Cologne was entered by Commonwealth forces on 6 December 1918 and occupied under the terms of the Treaty of Versailles until January 1926. COLOGNE SOUTHERN CEMETERY was used during the war for the burial of more than 1,000 Allied prisoners, as well as German servicemen. After the Armistice it was used by the occupying garrison.
In 1922 it was decided that the graves of Commonwealth servicemen who had died all over Germany should be brought together into four permanent cemeteries. Cologne Southern was one of those chosen and the following year, graves were brought in from 183 burial grounds in Hanover, Hesse, the Rhine and Westphalia. There are now 2,482 First World War servicemen buried or commemorated in the Commonwealth plots at Cologne. The total includes special memorials to a number of casualties buried in other cemeteries in Germany whose graves could not be found.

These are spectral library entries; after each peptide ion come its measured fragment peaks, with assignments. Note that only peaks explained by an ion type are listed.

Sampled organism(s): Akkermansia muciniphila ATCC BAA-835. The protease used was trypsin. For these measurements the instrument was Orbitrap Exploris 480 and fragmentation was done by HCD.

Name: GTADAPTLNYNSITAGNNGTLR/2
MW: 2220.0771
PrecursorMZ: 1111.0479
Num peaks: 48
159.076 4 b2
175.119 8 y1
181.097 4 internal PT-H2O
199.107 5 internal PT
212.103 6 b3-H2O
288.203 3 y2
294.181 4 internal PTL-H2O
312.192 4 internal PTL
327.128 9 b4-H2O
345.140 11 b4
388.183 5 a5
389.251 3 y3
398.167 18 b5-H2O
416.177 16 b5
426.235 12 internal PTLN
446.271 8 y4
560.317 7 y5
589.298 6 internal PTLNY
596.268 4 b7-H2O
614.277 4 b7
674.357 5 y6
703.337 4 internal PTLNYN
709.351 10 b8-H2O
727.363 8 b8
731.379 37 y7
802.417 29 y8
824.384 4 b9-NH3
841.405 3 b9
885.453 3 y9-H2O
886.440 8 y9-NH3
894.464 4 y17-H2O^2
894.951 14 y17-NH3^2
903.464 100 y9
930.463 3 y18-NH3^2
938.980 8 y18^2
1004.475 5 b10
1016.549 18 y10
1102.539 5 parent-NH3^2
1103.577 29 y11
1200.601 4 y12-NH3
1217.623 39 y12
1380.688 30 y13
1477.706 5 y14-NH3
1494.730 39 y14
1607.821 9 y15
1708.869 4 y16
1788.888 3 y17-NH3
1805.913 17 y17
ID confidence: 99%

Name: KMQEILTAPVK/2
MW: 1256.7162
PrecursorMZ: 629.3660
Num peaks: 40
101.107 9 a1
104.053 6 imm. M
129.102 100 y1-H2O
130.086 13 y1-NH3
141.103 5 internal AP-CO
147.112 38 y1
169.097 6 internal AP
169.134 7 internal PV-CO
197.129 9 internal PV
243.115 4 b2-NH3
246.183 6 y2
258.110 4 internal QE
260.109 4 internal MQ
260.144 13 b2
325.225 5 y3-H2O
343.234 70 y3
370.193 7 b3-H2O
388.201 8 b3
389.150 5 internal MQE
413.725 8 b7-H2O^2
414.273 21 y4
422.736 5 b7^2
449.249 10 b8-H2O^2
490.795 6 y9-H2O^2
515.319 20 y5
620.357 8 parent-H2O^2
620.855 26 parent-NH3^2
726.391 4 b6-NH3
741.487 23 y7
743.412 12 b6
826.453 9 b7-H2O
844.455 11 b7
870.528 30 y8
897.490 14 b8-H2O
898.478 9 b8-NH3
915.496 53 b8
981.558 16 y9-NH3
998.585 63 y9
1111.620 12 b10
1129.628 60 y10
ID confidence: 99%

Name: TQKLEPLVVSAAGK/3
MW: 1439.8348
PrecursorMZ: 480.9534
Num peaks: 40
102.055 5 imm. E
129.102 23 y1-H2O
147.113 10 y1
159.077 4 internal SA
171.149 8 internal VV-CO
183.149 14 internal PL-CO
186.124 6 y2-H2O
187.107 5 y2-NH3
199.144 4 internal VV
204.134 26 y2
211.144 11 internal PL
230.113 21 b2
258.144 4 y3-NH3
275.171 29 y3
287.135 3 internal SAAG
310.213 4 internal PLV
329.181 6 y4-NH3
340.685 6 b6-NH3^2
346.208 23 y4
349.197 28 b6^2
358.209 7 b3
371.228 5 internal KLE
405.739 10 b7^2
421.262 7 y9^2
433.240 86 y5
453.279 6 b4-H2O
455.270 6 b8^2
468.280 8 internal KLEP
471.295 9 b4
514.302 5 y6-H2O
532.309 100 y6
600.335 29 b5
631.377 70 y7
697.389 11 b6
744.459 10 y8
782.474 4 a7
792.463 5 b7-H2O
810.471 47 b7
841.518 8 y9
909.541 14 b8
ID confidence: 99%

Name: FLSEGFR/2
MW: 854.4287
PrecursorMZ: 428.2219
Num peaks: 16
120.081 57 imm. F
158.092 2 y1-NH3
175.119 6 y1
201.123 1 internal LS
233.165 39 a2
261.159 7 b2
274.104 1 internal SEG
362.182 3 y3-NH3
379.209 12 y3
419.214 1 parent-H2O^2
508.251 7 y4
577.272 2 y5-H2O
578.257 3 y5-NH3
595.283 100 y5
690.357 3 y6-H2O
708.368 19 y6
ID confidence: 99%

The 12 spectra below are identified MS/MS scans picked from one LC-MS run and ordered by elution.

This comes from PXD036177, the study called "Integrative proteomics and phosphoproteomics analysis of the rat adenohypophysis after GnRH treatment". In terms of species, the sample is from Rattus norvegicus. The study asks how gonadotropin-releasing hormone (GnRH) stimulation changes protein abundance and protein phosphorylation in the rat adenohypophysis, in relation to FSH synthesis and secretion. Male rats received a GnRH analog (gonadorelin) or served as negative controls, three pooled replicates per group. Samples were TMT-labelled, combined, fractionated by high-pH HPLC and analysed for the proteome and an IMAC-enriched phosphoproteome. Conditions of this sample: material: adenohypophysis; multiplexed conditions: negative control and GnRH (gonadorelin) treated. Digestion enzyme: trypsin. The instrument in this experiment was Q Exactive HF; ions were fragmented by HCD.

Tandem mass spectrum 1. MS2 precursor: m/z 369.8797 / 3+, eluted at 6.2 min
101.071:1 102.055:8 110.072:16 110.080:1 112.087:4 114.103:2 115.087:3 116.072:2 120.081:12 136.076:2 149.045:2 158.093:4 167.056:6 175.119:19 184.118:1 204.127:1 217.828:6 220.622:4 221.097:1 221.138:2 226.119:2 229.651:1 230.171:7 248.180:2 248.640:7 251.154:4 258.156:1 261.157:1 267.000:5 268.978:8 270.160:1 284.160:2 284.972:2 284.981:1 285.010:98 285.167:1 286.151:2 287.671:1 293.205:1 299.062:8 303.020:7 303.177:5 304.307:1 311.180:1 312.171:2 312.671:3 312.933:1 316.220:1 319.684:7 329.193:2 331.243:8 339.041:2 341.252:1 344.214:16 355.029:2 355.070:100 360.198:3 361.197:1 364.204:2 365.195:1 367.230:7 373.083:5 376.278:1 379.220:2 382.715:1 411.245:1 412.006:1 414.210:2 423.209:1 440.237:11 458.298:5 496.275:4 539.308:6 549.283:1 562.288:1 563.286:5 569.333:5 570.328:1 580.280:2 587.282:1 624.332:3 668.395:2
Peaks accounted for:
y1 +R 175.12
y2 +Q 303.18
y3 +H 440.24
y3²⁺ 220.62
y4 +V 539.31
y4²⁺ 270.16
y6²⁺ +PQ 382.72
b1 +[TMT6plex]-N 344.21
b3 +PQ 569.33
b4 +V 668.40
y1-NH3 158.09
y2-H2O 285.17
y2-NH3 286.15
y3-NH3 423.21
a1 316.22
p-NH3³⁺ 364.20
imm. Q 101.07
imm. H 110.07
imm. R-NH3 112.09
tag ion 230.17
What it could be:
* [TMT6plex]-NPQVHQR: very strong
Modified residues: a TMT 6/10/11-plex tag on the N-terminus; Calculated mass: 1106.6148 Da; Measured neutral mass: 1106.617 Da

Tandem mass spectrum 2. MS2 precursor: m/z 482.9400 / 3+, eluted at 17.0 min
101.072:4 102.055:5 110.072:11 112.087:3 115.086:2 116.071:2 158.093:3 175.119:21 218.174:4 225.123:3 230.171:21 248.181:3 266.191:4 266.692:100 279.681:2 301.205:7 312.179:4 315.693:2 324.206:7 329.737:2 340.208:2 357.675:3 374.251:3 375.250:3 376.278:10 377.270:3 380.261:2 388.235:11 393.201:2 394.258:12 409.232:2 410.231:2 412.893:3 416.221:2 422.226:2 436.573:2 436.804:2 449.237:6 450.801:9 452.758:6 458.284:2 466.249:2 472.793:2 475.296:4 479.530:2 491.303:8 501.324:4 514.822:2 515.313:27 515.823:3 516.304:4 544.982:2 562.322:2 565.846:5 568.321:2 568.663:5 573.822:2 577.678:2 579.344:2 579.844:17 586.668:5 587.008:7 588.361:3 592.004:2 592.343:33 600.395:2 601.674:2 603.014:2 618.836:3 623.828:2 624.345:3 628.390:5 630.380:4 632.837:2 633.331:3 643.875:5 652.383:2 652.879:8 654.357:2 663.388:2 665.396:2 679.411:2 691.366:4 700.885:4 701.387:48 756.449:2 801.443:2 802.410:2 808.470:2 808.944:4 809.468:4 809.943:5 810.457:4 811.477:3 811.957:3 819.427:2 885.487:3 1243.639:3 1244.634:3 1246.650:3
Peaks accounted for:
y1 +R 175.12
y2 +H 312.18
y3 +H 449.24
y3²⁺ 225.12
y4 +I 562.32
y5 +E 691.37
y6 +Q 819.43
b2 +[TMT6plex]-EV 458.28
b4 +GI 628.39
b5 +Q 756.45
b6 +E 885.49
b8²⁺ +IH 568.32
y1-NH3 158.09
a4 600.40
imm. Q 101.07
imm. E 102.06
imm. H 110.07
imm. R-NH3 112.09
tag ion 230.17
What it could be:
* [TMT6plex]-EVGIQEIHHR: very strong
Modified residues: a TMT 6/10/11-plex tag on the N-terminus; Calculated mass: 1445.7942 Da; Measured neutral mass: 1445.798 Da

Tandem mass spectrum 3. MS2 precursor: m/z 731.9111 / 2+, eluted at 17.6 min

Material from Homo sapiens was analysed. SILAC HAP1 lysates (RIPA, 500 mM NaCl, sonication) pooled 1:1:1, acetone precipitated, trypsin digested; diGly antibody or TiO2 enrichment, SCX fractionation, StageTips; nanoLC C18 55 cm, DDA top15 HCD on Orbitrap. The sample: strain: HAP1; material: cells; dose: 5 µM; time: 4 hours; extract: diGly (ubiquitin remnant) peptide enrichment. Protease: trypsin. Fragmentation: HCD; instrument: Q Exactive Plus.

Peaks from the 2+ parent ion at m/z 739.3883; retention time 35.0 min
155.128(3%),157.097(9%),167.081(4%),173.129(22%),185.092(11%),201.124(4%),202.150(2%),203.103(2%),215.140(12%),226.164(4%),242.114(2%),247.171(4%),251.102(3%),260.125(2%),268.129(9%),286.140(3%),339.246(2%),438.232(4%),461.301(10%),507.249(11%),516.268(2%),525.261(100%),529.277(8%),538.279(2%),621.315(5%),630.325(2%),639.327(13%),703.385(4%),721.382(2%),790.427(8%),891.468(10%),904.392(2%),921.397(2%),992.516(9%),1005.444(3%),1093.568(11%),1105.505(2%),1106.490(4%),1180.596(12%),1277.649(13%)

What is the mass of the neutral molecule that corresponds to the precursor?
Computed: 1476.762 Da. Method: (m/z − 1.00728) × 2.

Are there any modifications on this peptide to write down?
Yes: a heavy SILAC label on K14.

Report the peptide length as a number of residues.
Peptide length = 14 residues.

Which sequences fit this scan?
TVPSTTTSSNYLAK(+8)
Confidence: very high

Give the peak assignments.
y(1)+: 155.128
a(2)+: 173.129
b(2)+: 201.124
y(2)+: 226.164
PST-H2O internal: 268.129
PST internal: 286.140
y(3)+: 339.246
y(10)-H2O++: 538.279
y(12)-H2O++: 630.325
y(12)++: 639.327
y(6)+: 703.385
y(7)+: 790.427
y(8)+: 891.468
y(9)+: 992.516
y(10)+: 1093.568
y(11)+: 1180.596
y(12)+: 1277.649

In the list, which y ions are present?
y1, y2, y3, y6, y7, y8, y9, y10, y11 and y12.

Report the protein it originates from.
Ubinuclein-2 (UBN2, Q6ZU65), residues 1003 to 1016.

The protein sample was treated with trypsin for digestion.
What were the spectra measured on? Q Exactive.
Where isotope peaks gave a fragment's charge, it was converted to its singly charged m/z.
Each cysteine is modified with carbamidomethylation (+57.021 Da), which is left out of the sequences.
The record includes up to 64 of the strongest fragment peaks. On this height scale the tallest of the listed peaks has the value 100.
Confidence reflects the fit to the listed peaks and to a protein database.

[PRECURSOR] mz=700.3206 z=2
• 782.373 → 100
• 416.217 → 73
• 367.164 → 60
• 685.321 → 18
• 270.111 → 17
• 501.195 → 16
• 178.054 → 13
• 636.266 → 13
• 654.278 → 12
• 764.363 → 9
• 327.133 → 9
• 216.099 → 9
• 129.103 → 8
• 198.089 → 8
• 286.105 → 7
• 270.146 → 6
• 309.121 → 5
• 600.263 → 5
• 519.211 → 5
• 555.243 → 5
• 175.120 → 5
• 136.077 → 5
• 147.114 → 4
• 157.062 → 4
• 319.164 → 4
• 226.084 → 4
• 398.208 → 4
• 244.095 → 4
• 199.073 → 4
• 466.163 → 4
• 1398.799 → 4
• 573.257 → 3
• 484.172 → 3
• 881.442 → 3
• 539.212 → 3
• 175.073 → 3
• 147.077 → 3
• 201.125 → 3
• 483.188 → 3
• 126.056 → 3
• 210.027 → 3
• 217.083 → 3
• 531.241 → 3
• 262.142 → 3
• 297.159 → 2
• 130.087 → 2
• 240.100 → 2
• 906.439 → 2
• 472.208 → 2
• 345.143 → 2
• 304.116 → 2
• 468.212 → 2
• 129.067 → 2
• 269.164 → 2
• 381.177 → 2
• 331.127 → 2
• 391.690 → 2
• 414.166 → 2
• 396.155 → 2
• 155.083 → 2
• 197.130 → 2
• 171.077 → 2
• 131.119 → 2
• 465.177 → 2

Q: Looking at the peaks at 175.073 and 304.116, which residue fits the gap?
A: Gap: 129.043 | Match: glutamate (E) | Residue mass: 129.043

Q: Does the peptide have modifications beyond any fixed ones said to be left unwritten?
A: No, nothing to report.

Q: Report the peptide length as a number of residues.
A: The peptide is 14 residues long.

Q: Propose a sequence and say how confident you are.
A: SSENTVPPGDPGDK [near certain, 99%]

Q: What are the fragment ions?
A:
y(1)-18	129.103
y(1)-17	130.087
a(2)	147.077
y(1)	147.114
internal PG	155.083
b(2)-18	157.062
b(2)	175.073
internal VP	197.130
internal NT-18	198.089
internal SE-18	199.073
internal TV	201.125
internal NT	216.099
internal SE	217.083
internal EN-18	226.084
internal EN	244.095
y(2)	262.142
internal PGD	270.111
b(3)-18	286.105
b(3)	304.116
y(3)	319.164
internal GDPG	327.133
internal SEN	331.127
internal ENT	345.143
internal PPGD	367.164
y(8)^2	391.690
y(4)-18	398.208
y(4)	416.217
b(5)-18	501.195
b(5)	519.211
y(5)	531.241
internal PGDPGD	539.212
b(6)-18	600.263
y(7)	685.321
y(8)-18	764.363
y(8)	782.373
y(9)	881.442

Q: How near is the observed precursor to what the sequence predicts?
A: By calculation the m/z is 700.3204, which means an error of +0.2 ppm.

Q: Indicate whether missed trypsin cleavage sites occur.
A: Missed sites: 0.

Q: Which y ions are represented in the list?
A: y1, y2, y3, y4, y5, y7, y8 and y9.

The Commonwealth section of the cemetery also contains 132 Second World War graves, mostly those of servicemen who died with the occupying forces. There are, in addition, 676 non-war graves and 29 burials of other nationalities.
|1||CWGC Commemoration: THORBURN, William Henry (1919)|
William died of Pneumonia whilst serving in the 4th Squadron, Australian Flying Corps.